The first important figure tells us that there is less of this sex stuff going on than we thought. (Although a warning here: as far as I can tell onanism is not counted as sexual activity by the Penn State researchers.) Twenty per cent of respondents had not "had" sex in the previous year, while 5 per cent did it at least three times a week. Overall this led to a statistic revealing that, while 15 per cent of the people had 50 per cent of the sex, the remaining 85 per cent had to share the rest between them - the sort of figure one associates with grossly unequal and unfair societies.
So, if you are an American who is not having a lot of sex, someone somewhere is getting your share. One day, an observer might speculate, the sexually dispossessed will rise up and occupy the boudoirs of the over-privileged. The Peter Stringfellows of Muncie and Boise will be found, suspended from the lamp-posts by their ...
But hold on to that rope, for there is much more interesting material to come. A series of figures breaks down the types of people and groups within society who are most and least likely to have more than their fair ration of sex. And there are some surprises here. Those who work long hours report having sex more often, as do those who watch the largest amount of television. At a rate of 111 times per year, married couples under 29 do it more than singles of the same age (72), or older married couples (figure not given, but I suspect around the six mark).
Those with doctorates manage less houghmagandy than those with first degrees only, jazz enthusiasts more than rock music lovers, Catholics a weeny bit more than Protestants but 20 per cent less than agnostics or Jews. Smokers do it 10 per cent more than the average, drinkers 20 per cent more, and those who both drink and smoke claim to have twice as much. In a final twist, everyone claims to have more sex during periods when confidence in the presidency is generally low.
Now, we are entitled to ask some questions about these results. It may well be, for instance, that drinkers simply think they've had more sex than they actually have, or that heavy smokers are forced - by their shortness of breath - to count things as being sex which the rest of us don't. Baths and suchlike.
But once we have dealt with any obvious anomalies, we must move on to explanations. And this is where we are forced to consider the difference between correlation and cause. Is it the fact of one's occupation or religion or musical preferences that determines one's sexual behaviour? Or is there just a correlation, which is actually caused by the general characteristics that led to some of these choices in the first place?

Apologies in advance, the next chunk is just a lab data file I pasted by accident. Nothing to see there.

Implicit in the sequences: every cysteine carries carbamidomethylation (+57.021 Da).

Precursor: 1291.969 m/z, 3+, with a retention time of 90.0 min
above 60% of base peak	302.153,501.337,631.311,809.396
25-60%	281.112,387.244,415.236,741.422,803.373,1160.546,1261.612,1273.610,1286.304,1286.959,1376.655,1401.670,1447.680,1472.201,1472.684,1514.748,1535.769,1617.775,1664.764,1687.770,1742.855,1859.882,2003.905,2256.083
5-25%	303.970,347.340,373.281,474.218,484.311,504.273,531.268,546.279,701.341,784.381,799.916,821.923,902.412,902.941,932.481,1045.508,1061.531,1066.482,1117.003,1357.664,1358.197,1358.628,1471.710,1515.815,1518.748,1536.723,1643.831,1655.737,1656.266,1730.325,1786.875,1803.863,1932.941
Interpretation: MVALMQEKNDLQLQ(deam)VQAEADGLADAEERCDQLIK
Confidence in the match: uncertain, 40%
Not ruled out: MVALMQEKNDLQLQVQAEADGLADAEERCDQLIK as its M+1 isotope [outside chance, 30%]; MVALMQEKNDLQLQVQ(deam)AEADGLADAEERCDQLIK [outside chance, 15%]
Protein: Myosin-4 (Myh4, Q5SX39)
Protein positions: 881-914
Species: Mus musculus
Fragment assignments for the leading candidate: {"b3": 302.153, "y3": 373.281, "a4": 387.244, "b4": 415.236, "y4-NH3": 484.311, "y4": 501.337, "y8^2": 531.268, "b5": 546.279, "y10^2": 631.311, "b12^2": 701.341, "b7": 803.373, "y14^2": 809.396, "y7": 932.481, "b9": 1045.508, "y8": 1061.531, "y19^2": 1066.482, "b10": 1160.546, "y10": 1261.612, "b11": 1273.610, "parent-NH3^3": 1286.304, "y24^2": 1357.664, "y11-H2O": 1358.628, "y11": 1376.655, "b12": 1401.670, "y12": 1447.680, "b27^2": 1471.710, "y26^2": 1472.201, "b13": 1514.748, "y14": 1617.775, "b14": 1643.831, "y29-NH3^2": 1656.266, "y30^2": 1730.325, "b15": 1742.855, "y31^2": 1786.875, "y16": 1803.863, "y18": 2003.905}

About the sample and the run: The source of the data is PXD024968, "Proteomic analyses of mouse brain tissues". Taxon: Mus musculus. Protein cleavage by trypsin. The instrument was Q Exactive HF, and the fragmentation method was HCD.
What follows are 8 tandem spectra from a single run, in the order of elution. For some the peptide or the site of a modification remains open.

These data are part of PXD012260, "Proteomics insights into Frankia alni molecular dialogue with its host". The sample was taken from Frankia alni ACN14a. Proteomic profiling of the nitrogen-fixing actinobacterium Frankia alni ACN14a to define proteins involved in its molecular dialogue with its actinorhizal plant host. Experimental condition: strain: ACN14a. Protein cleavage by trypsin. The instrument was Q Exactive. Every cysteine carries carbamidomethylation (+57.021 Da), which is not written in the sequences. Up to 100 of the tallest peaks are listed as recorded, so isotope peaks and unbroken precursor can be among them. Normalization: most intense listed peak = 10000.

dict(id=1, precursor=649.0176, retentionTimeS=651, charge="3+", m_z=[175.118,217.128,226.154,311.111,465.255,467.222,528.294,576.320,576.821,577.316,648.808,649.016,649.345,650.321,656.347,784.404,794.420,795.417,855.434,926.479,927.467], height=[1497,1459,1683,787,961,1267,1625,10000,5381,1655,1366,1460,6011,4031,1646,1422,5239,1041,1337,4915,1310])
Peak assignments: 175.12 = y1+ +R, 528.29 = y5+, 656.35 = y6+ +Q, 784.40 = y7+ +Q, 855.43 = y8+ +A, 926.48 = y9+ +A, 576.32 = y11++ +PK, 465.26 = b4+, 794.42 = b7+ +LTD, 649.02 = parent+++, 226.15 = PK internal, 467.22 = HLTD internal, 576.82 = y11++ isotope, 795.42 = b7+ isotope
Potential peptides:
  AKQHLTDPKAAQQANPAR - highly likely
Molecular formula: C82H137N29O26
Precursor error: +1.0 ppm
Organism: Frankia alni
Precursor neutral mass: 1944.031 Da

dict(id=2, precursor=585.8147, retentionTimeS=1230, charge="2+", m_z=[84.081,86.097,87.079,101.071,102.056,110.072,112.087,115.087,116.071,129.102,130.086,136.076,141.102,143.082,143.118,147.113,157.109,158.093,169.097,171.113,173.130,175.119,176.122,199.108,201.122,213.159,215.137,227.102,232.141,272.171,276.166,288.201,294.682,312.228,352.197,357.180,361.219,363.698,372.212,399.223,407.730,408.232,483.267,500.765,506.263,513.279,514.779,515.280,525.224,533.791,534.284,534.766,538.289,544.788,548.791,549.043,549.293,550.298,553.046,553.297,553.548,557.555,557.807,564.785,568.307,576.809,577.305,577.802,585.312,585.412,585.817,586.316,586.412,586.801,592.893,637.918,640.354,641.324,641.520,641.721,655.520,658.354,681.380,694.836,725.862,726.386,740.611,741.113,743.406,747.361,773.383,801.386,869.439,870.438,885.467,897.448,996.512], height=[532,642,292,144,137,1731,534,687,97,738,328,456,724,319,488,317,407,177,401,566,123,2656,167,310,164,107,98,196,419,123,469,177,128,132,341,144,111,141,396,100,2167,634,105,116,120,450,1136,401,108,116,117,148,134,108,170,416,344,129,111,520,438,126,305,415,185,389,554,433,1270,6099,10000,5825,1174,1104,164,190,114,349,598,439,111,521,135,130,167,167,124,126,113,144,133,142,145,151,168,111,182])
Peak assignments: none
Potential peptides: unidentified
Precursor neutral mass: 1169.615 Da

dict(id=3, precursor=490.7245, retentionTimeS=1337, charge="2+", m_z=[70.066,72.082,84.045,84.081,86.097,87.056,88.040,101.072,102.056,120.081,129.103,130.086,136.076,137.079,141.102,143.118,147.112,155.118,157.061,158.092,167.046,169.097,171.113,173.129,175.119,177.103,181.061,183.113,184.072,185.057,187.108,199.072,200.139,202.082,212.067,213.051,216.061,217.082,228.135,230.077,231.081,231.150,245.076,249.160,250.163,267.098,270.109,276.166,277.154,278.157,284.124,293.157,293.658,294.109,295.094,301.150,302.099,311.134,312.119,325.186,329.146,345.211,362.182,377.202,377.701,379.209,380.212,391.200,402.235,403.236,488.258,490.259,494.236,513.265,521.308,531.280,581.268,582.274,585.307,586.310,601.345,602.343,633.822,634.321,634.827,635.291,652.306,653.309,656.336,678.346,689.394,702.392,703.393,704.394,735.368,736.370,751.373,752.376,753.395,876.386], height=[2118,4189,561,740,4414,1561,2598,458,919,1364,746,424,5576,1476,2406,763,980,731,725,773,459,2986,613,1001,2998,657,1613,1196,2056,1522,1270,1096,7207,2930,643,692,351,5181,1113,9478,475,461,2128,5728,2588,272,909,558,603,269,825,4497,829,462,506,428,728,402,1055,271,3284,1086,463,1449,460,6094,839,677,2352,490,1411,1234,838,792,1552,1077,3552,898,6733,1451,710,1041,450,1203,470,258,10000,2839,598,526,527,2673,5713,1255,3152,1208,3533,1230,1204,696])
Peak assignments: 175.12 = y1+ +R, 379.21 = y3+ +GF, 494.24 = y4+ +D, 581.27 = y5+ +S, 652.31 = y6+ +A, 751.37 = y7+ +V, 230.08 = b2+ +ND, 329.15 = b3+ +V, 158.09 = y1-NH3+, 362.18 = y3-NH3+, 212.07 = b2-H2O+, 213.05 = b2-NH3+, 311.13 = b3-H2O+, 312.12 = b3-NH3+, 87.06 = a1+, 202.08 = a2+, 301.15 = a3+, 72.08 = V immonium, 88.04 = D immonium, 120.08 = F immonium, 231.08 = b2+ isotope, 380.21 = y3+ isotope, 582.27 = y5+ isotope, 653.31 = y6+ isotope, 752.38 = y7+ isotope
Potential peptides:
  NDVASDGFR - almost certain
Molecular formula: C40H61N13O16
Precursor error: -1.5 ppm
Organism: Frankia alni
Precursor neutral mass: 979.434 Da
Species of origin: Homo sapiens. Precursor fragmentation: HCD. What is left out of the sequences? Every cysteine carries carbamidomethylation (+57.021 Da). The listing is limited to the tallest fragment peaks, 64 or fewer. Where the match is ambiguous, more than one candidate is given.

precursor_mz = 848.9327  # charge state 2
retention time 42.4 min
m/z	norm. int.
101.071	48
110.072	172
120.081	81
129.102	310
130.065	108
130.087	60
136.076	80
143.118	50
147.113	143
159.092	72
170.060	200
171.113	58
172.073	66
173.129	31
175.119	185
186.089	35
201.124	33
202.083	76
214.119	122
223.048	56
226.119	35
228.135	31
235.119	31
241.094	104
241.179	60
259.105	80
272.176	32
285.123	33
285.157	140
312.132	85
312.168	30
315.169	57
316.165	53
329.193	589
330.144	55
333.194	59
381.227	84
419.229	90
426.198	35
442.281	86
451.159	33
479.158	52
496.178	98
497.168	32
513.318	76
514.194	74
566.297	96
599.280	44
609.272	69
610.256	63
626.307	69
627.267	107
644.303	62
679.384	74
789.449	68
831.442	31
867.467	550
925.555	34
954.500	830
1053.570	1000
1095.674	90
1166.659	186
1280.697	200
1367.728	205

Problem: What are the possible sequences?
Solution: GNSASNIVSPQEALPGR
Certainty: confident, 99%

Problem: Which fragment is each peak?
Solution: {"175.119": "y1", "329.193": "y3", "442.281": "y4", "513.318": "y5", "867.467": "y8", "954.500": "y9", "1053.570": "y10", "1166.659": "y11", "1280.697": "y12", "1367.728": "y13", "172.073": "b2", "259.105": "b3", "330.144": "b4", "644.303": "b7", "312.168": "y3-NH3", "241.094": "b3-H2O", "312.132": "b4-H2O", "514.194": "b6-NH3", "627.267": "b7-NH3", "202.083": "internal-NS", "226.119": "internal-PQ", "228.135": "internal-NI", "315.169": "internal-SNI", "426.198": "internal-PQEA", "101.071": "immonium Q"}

The significance of this question cannot be overstated. Theoretically, the person most likely to have the most sex is a twentysomething, married, Republican Jew with religious doubts, who works long hours, failed his or her doctorate and sits in front of the TV watching the Jazz station all evening, chain-smoking and boozing.
Now suppose that you are a teenage American who wishes, during his or her lifetime, to experience the optimum level of carnality. Were you to believe that these statistics indicated clear causal (as opposed to correlative) relationships, you would now begin to take action. If you were a goy you would go through the process of conversion to Judaism as soon as was practicable. And once converted, you would stand outside the synagogue on Saturday muttering, "I'm just not sure, Lord!" You would take up smoking at once, and force yourself to drink copious amounts of alcohol until you were fully acclimatised.
As soon as you came home from work or studies - which would be very late - you would flop down in front of the box, taking this opportunity to catch up on the cigarettes and drinks denied you during the day. In the car you would, at all times, play contemporary jazz tapes while complaining loudly about how Bill Clinton is sending the country to hell in a handcart.
When we scrutinise such an itinerary, it does not seem - on the face of it - to be one that holds out the promise of many long nights of writhing physical pleasure. Far from it. Personally, I would not want to sleep with such a person.
So I'd draw one of two very different conclusions from the above scenario. The first is that two surveys have become mixed up and misattributed in the Penn State computer - one on the amount of sexual activity undertaken, and the other on the incidence of early death from heart failure.
The other conclusion is that what we have here is merely a set of random correlations, and that we still have no idea what it all means. Which brings us back, I'm sure you will agree, to the Welfare debate.